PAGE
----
The dominatrix phenomenon. The dead fish factor. The irradiation principle. Here’s what all that means and how it relates to building scary strength.
It’s undeniable: A stronger grip and bigger forearms will improve performance on every single big lift you can think of.
Grip strength is, of course, integral to movements like the deadlift, clean, snatch, pull-up, and rows. However, a stronger grip will also increase your strength on movements like the bench press, military press, and squat, too.
Let’s take a look at all the ways grip strength can affect performance, followed by some novel and not-so novel ways to build the forearms so that you can take advantage of this secret strength weapon.
This one should be obvious. When you’re pulling on a barbell, your hands are the links that transfer the force produced by the body to the object being lifted (barbell, dumbbell, etc.). If the grip isn’t strong, you won’t be able to transfer as much force to the bar.
That’s why a weight you can deadlift, snatch, or pull will feel lighter and easier when you wear straps, even if you’re still capable of doing the weight without them. The straps keep the grip tighter on the bar, allowing for a greater transfer of force. Build the grip and you’ll possess “built in” straps.
Thicker forearms will make the bar feel lighter in the bench press via what I call the “dominatrix phenomenon.”
Pretend you’re lying down on your back while a dominatrix steps on your abdomen. If for some reason she’s wearing running shoes, it wouldn’t hurt as much. Now imagine her in the stereotypical stiletto heels. Now it would hurt, right?
This is because the high heels concentrate the force on a smaller surface. As a result it feels heavier and hurts more, which presumably is exactly her intent.
Similarly, when your forearms are thicker, the weight of the bar is spread over a larger surface area and as a result it feels lighter. This is a psychological effect (you perceive it as lighter), but there’s also a neurological benefit, courtesy of the golgi tendon organs (GTOs).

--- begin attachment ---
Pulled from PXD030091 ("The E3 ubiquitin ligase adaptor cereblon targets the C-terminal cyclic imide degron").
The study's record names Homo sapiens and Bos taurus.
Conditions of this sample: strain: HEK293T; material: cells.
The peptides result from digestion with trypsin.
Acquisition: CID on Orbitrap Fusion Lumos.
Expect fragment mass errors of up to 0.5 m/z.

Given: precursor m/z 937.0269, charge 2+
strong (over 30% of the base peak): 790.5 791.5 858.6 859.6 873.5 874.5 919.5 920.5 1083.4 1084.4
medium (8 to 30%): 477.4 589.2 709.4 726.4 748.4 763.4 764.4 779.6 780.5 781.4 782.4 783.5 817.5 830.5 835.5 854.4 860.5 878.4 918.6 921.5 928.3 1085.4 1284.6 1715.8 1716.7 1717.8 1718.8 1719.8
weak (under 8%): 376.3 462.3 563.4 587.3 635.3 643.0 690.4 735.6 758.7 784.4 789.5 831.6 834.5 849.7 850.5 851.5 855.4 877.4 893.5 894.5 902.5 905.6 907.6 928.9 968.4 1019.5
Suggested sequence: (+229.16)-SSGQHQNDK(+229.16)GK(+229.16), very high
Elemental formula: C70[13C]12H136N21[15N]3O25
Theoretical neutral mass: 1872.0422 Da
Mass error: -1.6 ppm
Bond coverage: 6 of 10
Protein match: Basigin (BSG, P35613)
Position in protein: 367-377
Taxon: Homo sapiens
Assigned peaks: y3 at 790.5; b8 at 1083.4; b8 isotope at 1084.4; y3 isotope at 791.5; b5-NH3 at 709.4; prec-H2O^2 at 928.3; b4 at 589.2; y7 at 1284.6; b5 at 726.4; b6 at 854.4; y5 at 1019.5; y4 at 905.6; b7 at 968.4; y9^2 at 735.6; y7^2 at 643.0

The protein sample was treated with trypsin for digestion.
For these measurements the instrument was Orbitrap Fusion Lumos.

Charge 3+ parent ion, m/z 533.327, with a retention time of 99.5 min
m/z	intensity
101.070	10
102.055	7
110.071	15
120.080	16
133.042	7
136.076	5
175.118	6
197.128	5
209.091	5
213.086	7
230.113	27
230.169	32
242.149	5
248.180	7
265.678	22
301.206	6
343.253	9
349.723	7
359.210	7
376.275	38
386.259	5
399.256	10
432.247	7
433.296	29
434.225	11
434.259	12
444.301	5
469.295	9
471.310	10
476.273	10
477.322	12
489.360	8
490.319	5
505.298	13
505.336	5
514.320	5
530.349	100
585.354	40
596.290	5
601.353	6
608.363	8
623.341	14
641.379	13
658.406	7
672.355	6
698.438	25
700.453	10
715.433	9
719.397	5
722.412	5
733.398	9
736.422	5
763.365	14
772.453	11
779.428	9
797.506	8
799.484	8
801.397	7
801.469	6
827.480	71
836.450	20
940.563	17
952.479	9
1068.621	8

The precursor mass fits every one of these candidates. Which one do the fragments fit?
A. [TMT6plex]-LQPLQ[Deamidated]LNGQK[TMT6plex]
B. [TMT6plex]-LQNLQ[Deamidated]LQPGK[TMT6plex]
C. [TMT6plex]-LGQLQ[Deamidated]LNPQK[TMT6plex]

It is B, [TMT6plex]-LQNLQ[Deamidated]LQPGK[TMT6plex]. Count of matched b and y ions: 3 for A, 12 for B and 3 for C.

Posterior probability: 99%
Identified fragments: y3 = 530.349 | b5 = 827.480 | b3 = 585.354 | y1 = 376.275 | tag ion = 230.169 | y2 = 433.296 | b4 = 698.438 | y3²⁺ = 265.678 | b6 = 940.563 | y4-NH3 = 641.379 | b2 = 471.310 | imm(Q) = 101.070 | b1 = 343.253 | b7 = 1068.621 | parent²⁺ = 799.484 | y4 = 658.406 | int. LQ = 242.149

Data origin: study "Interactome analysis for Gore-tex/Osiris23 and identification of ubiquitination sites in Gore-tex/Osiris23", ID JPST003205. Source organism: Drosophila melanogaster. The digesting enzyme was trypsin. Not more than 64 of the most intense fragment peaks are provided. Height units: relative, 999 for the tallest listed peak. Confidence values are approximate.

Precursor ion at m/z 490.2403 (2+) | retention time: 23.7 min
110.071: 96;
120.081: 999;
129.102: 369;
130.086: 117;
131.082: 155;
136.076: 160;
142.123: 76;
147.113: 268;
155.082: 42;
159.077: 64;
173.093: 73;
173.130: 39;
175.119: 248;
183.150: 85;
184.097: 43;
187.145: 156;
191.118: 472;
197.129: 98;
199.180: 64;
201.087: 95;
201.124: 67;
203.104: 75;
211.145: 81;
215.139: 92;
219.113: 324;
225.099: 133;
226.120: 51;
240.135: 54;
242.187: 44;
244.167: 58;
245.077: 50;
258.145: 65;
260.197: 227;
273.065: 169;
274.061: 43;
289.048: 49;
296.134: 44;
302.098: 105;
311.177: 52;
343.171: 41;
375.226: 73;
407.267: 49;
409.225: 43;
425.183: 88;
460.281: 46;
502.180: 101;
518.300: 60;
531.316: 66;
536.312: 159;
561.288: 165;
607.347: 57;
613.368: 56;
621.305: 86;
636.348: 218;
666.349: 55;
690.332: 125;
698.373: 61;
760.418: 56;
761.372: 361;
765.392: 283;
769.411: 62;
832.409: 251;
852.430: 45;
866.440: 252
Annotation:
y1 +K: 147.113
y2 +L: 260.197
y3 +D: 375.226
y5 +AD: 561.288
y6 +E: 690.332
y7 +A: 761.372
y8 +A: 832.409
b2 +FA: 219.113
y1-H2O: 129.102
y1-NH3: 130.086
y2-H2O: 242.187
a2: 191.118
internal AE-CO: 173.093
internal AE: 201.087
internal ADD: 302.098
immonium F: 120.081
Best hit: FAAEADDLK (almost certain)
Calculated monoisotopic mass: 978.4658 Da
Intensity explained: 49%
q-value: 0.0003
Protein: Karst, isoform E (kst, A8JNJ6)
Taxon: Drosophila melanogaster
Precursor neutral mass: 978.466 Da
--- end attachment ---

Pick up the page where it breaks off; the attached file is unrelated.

When the weight is spread out, it decreases the activation of the GTOs, which are your muscle and tendons’ protective mechanism. When they feel that the weight is too heavy (or more specifically, that you have to produce too much force), they will shut down force production to avoid tearing the muscle.
When the weight feels heavier, it’ll more easily activate the GTOs, preventing you from using all of your strength potential. Bigger forearms would help you decrease that inhibition, allowing you to use a greater percentage of your potential.
Having a strong grip and big forearms plays a big role in pressing exercises. It allows you to better control the bar path by more easily keeping the bar directly above the wrists, while a weaker grip will allow the bar to move behind the wrists.
The salient point is this: The more the bar stays directly above the wrists with the forearms perpendicular to the floor, the stronger your bench pressing will be. The same applies to the military press.
Having a stronger grip also allows you to “crush” the bar when pressing. This creates tension in your arms and shoulders because of the irradiation principle (when a muscle contracts super hard, the connected muscles respond by contracting harder too), which both stabilizes the shoulder joint and decreases strength leaks. This will make you stronger while being less prone to injuries.
The role of grip strength is less obvious for the squat, but it’s still of paramount importance. Here’s a quote from coach Lee Boyce: